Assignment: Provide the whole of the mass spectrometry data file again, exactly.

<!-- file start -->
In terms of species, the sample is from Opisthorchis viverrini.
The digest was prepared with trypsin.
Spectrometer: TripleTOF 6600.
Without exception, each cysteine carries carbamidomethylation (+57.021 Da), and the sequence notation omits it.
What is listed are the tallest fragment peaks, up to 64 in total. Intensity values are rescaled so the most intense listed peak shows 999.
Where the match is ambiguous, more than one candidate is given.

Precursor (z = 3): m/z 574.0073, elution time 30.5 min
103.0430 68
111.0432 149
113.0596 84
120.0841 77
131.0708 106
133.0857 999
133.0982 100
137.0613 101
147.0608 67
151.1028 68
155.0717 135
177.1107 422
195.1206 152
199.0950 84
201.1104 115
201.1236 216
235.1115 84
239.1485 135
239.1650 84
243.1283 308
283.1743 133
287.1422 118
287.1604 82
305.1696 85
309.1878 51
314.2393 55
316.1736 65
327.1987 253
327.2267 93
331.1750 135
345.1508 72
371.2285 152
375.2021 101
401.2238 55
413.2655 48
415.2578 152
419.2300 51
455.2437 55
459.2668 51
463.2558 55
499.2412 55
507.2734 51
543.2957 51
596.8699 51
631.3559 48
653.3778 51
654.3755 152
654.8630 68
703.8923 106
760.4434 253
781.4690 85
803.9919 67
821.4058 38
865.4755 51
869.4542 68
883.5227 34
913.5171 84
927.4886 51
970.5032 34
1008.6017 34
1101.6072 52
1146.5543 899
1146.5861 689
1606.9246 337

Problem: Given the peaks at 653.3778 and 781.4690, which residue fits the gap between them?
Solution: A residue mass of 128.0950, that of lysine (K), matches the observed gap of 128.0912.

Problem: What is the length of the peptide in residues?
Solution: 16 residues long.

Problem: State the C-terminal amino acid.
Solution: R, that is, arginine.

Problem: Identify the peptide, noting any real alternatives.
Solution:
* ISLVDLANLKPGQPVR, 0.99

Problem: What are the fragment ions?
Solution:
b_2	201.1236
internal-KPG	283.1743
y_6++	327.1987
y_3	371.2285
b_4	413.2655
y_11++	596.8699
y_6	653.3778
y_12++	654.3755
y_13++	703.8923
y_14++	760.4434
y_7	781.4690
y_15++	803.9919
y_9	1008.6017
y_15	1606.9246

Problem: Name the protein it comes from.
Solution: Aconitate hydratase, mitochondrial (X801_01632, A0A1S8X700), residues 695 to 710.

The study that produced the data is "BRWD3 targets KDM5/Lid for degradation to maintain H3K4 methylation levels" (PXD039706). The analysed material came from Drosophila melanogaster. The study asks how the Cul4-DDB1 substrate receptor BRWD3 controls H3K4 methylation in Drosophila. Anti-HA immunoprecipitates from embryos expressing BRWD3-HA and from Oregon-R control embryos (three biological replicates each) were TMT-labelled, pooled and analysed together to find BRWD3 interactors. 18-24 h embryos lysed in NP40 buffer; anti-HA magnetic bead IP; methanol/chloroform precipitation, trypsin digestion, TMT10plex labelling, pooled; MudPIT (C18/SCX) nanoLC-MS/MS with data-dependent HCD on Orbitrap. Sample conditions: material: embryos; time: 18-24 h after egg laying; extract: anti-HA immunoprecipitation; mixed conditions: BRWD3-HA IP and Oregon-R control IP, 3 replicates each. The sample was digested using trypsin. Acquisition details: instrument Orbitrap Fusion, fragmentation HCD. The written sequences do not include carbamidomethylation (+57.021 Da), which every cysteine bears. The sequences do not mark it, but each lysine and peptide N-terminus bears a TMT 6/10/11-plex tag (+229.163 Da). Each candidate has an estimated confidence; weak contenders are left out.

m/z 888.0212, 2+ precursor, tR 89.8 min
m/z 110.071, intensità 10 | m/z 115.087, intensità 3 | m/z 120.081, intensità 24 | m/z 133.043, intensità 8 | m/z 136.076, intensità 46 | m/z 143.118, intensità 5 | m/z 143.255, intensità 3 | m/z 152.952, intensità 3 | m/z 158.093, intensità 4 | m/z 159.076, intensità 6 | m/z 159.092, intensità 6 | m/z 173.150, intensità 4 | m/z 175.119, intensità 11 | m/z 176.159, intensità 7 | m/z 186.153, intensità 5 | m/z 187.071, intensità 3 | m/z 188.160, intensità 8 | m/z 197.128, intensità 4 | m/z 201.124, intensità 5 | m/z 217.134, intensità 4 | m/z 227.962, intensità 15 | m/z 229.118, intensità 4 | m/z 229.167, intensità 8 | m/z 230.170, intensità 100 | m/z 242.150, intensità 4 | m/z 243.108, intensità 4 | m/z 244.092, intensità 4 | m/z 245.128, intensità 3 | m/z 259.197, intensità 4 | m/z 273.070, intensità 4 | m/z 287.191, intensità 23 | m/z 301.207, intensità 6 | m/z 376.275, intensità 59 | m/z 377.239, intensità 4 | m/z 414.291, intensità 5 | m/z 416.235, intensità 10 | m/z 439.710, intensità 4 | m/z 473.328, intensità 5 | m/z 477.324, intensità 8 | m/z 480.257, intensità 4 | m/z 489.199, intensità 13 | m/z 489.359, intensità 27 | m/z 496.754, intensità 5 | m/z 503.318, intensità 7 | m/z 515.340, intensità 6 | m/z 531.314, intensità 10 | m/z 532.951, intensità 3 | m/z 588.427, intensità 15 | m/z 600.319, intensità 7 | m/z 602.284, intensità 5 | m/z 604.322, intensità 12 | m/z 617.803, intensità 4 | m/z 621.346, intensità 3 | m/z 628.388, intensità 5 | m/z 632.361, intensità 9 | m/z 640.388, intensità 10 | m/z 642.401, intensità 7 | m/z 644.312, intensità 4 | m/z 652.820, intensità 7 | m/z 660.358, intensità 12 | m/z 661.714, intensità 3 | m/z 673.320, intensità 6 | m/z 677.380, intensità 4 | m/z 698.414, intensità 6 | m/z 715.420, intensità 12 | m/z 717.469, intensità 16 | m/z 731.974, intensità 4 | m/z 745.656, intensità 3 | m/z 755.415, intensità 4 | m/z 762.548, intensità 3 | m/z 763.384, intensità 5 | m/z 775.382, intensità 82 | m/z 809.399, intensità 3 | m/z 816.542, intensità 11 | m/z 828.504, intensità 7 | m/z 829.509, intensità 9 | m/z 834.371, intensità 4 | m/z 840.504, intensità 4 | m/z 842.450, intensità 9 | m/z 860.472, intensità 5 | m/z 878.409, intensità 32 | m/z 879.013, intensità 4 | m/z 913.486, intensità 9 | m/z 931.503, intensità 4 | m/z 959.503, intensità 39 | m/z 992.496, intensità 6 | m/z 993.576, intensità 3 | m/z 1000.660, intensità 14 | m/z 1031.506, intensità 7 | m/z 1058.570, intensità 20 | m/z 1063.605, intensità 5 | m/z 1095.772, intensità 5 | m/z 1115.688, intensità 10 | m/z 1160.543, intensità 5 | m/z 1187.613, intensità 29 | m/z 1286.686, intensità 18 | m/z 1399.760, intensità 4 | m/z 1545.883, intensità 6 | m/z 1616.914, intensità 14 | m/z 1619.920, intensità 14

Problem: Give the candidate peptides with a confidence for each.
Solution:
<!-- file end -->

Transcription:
In terms of species, the sample is from Opisthorchis viverrini.
The digest was prepared with trypsin.
Spectrometer: TripleTOF 6600.
Without exception, each cysteine carries carbamidomethylation (+57.021 Da), and the sequence notation omits it.
What is listed are the tallest fragment peaks, up to 64 in total. Intensity values are rescaled so the most intense listed peak shows 999.
Where the match is ambiguous, more than one candidate is given.

Precursor (z = 3): m/z 574.0073, elution time 30.5 min
103.0430 68
111.0432 149
113.0596 84
120.0841 77
131.0708 106
133.0857 999
133.0982 100
137.0613 101
147.0608 67
151.1028 68
155.0717 135
177.1107 422
195.1206 152
199.0950 84
201.1104 115
201.1236 216
235.1115 84
239.1485 135
239.1650 84
243.1283 308
283.1743 133
287.1422 118
287.1604 82
305.1696 85
309.1878 51
314.2393 55
316.1736 65
327.1987 253
327.2267 93
331.1750 135
345.1508 72
371.2285 152
375.2021 101
401.2238 55
413.2655 48
415.2578 152
419.2300 51
455.2437 55
459.2668 51
463.2558 55
499.2412 55
507.2734 51
543.2957 51
596.8699 51
631.3559 48
653.3778 51
654.3755 152
654.8630 68
703.8923 106
760.4434 253
781.4690 85
803.9919 67
821.4058 38
865.4755 51
869.4542 68
883.5227 34
913.5171 84
927.4886 51
970.5032 34
1008.6017 34
1101.6072 52
1146.5543 899
1146.5861 689
1606.9246 337

Problem: Given the peaks at 653.3778 and 781.4690, which residue fits the gap between them?
Solution: A residue mass of 128.0950, that of lysine (K), matches the observed gap of 128.0912.

Problem: What is the length of the peptide in residues?
Solution: 16 residues long.

Problem: State the C-terminal amino acid.
Solution: R, that is, arginine.

Problem: Identify the peptide, noting any real alternatives.
Solution:
* ISLVDLANLKPGQPVR, 0.99

Problem: What are the fragment ions?
Solution:
b_2	201.1236
internal-KPG	283.1743
y_6++	327.1987
y_3	371.2285
b_4	413.2655
y_11++	596.8699
y_6	653.3778
y_12++	654.3755
y_13++	703.8923
y_14++	760.4434
y_7	781.4690
y_15++	803.9919
y_9	1008.6017
y_15	1606.9246

Problem: Name the protein it comes from.
Solution: Aconitate hydratase, mitochondrial (X801_01632, A0A1S8X700), residues 695 to 710.

The study that produced the data is "BRWD3 targets KDM5/Lid for degradation to maintain H3K4 methylation levels" (PXD039706). The analysed material came from Drosophila melanogaster. The study asks how the Cul4-DDB1 substrate receptor BRWD3 controls H3K4 methylation in Drosophila. Anti-HA immunoprecipitates from embryos expressing BRWD3-HA and from Oregon-R control embryos (three biological replicates each) were TMT-labelled, pooled and analysed together to find BRWD3 interactors. 18-24 h embryos lysed in NP40 buffer; anti-HA magnetic bead IP; methanol/chloroform precipitation, trypsin digestion, TMT10plex labelling, pooled; MudPIT (C18/SCX) nanoLC-MS/MS with data-dependent HCD on Orbitrap. Sample conditions: material: embryos; time: 18-24 h after egg laying; extract: anti-HA immunoprecipitation; mixed conditions: BRWD3-HA IP and Oregon-R control IP, 3 replicates each. The sample was digested using trypsin. Acquisition details: instrument Orbitrap Fusion, fragmentation HCD. The written sequences do not include carbamidomethylation (+57.021 Da), which every cysteine bears. The sequences do not mark it, but each lysine and peptide N-terminus bears a TMT 6/10/11-plex tag (+229.163 Da). Each candidate has an estimated confidence; weak contenders are left out.

m/z 888.0212, 2+ precursor, tR 89.8 min
m/z 110.071, intensità 10 | m/z 115.087, intensità 3 | m/z 120.081, intensità 24 | m/z 133.043, intensità 8 | m/z 136.076, intensità 46 | m/z 143.118, intensità 5 | m/z 143.255, intensità 3 | m/z 152.952, intensità 3 | m/z 158.093, intensità 4 | m/z 159.076, intensità 6 | m/z 159.092, intensità 6 | m/z 173.150, intensità 4 | m/z 175.119, intensità 11 | m/z 176.159, intensità 7 | m/z 186.153, intensità 5 | m/z 187.071, intensità 3 | m/z 188.160, intensità 8 | m/z 197.128, intensità 4 | m/z 201.124, intensità 5 | m/z 217.134, intensità 4 | m/z 227.962, intensità 15 | m/z 229.118, intensità 4 | m/z 229.167, intensità 8 | m/z 230.170, intensità 100 | m/z 242.150, intensità 4 | m/z 243.108, intensità 4 | m/z 244.092, intensità 4 | m/z 245.128, intensità 3 | m/z 259.197, intensità 4 | m/z 273.070, intensità 4 | m/z 287.191, intensità 23 | m/z 301.207, intensità 6 | m/z 376.275, intensità 59 | m/z 377.239, intensità 4 | m/z 414.291, intensità 5 | m/z 416.235, intensità 10 | m/z 439.710, intensità 4 | m/z 473.328, intensità 5 | m/z 477.324, intensità 8 | m/z 480.257, intensità 4 | m/z 489.199, intensità 13 | m/z 489.359, intensità 27 | m/z 496.754, intensità 5 | m/z 503.318, intensità 7 | m/z 515.340, intensità 6 | m/z 531.314, intensità 10 | m/z 532.951, intensità 3 | m/z 588.427, intensità 15 | m/z 600.319, intensità 7 | m/z 602.284, intensità 5 | m/z 604.322, intensità 12 | m/z 617.803, intensità 4 | m/z 621.346, intensità 3 | m/z 628.388, intensità 5 | m/z 632.361, intensità 9 | m/z 640.388, intensità 10 | m/z 642.401, intensità 7 | m/z 644.312, intensità 4 | m/z 652.820, intensità 7 | m/z 660.358, intensità 12 | m/z 661.714, intensità 3 | m/z 673.320, intensità 6 | m/z 677.380, intensità 4 | m/z 698.414, intensità 6 | m/z 715.420, intensità 12 | m/z 717.469, intensità 16 | m/z 731.974, intensità 4 | m/z 745.656, intensità 3 | m/z 755.415, intensità 4 | m/z 762.548, intensità 3 | m/z 763.384, intensità 5 | m/z 775.382, intensità 82 | m/z 809.399, intensità 3 | m/z 816.542, intensità 11 | m/z 828.504, intensità 7 | m/z 829.509, intensità 9 | m/z 834.371, intensità 4 | m/z 840.504, intensità 4 | m/z 842.450, intensità 9 | m/z 860.472, intensità 5 | m/z 878.409, intensità 32 | m/z 879.013, intensità 4 | m/z 913.486, intensità 9 | m/z 931.503, intensità 4 | m/z 959.503, intensità 39 | m/z 992.496, intensità 6 | m/z 993.576, intensità 3 | m/z 1000.660, intensità 14 | m/z 1031.506, intensità 7 | m/z 1058.570, intensità 20 | m/z 1063.605, intensità 5 | m/z 1095.772, intensità 5 | m/z 1115.688, intensità 10 | m/z 1160.543, intensità 5 | m/z 1187.613, intensità 29 | m/z 1286.686, intensità 18 | m/z 1399.760, intensità 4 | m/z 1545.883, intensità 6 | m/z 1616.914, intensità 14 | m/z 1619.920, intensità 14

Problem: Give the candidate peptides with a confidence for each.
Solution: